There’s no sin worse in professional sports than to be losing and boring at the same time.
Sadly, this was the fate of the Winnipeg Blue Bombers in the late 1940s as the club struggled to a 3-9 record in 1948 and a 2-12 mark in 1949. On top of that, the Bombers managed just a measly 5.3 points per game in 1949, being shut out twice and held to just one point in three of the seven games at old Osborne Stadium.
Attendance was dwindling, as was interest in a team that was duller than dirt and a nightmare to watch.
Enter Bombers president Ralph Misener, who vowed to change things in a hurry for the 1950 season.
And his first target was a gifted athlete from the University of Oklahoma who had spent the previous seven years down south with the Los Angeles Rams, Washington Redskins and Green Bay Packers, bouncing from quarterback to defensive back to punter.
Jack Jacobs – who will be the lone addition in 2017 to the Insurance Brokers Association of Manitoba’s Ring of Honour at Investors Group Field – had attempted only 16 passes with the Packers in 1949 and was itching for the chance to showcase the skills that had made him a star in college.
Misener, as the story goes, got word of how unhappy Jacobs was and made him an offer: $6,000 per season and the guarantee he would play quarterback. It was a deal Jacobs signed while sitting at Misener’s dining room table, and one the franchise never regretted.
Jacobs didn’t just fill the skies with passes – he became the first quarterback in pro football to throw for 3,000 yards and 30 touchdowns in a season (3,248 and 33 in 1951) – he made the Bombers the talk of the town again.
The club had averaged just 4,414 fans in seven home games in 1949, but with Jacobs putting on his aerial display – and the aid of other imports like Tom Casey, Buddy Tinsley, Bill Kelley, John Brown, and Ed Henke – the Bombers improved to 10-4 in 1950 and saw their average attendance climb to 8,022 in a building with an unofficial capacity of 7,800. The Bombers went to the Grey Cup that November, but fell 13-0 to the Toronto Argonauts in the infamous Mud Bowl.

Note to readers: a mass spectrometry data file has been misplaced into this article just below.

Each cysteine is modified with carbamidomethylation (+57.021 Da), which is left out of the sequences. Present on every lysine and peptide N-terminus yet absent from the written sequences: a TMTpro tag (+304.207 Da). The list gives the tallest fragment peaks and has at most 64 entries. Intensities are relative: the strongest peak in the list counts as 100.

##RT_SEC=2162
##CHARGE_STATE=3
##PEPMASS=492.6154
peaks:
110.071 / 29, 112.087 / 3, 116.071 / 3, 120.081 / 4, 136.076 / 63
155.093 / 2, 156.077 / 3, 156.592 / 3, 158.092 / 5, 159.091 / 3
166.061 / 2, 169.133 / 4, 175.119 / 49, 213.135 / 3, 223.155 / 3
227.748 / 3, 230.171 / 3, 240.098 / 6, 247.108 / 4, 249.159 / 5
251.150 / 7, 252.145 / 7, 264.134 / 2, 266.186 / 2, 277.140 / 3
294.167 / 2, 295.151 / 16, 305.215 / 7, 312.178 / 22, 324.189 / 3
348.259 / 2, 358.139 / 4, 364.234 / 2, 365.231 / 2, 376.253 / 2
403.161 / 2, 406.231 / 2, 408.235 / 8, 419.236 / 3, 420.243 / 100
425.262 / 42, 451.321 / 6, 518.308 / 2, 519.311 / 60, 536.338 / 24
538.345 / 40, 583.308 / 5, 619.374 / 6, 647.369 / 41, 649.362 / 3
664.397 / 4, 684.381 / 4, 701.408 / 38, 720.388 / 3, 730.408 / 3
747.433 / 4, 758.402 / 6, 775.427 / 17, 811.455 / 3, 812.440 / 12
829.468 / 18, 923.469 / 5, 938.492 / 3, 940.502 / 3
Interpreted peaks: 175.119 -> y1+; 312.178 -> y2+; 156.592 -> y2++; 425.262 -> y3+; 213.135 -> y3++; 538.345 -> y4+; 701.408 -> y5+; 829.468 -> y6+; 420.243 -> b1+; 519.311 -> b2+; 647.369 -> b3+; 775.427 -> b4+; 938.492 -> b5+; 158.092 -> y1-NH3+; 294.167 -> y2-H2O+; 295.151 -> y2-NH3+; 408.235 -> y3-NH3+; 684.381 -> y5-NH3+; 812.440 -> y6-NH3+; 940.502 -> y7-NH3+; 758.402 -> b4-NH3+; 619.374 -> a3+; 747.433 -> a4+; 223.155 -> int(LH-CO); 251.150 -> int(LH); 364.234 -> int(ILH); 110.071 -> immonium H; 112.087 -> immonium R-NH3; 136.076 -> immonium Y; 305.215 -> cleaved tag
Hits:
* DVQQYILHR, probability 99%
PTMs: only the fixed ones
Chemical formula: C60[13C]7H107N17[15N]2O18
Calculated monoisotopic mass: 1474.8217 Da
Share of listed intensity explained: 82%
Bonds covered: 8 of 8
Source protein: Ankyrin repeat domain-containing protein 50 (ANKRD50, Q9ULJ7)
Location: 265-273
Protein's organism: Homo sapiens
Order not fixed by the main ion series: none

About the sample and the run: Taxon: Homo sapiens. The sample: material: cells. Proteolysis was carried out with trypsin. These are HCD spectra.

Still, Jacobs & Co. had not only made the Bombers sexy again, his passing exploits meant that crowds across the Western Interprovincial Football Union grew substantially. Winnipeg averaged 9,413 in attendance in 1951 as fans jammed into every nook and cranny of the old building, located just west of the Manitoba Legislature on the site of the current Great-West Life building.
It was Jacobs’ exploits that helped grow momentum for the construction of a new stadium – Winnipeg Stadium at Polo Park – which opened in 1953 with a capacity of 15,700. Fittingly, it was dubbed ‘The House that Jack Built.’
Here’s an excerpt from the Bombers historical book ‘Blue & Gold’ – this segment written by the iconic Bob Picken – about Jacobs and his impact:
‘He broke the huddle with a clap of his hands, and sized up the opposition alignment as his teammates fanned out into the spread formation. His demeanor was confident and purposeful. His lips curled into a scowl, and then he barked his signals. He took the snap, pumped once and fired his pass with deadly accuracy.
This was the quarterback who changed the complexion of Canadian football forever. This was the player who electrified football crowds across the West and lifted the game to a new level. This was the man with the golden arm who had the sole intention of hitting his passing targets, and winning with an aerial bombardment.
This was Jack Jacobs, and he was something special.’
The Bombers went 46-27-3 with Jacobs at the controls, appearing in two Grey Cups (1950 and 1953) but losing both, and by the time he left the team in 1956 to become the head coach and quarterback of the London Lords of the Ontario Rugby Football Union, he was both the Bombers and the WIFU’s all-time leading passer.
“You had to go all out when Jake was the quarterback,” said Casey of his former backfield mate. “He had no patience with players who were not concentrating, or lacked motivation.
“He had an intense passion for the game, and his passing ability was remarkable.”
When the Canadian Football Hall of Fame opened its doors for the first time in 1963, Jacobs was part of its inaugural class of inductees. Ditto for the Winnipeg Football Club Hall of Fame, which opened in 1984. Jacobs, who passed away in 1974, is also a member of the American Indian Athletic Hall of Fame, the Oklahoma Sports Hall of Fame and the Manitoba Sports Hall of Fame.
The Bombers unveiled a scholarship in honour of Jacobs – the Jack Jacobs Scholarship – in 2017, to be awarded to an Indigenous high school student who ‘fosters a passion for football and has plans to pursue a post-secondary education.’
The first two recipients are Rain Slater of the St. John’s Tigers and Jaden Pashe of Pilot Mound Collegiate.
Photo Courtesy of the Winnipeg Blue Bombers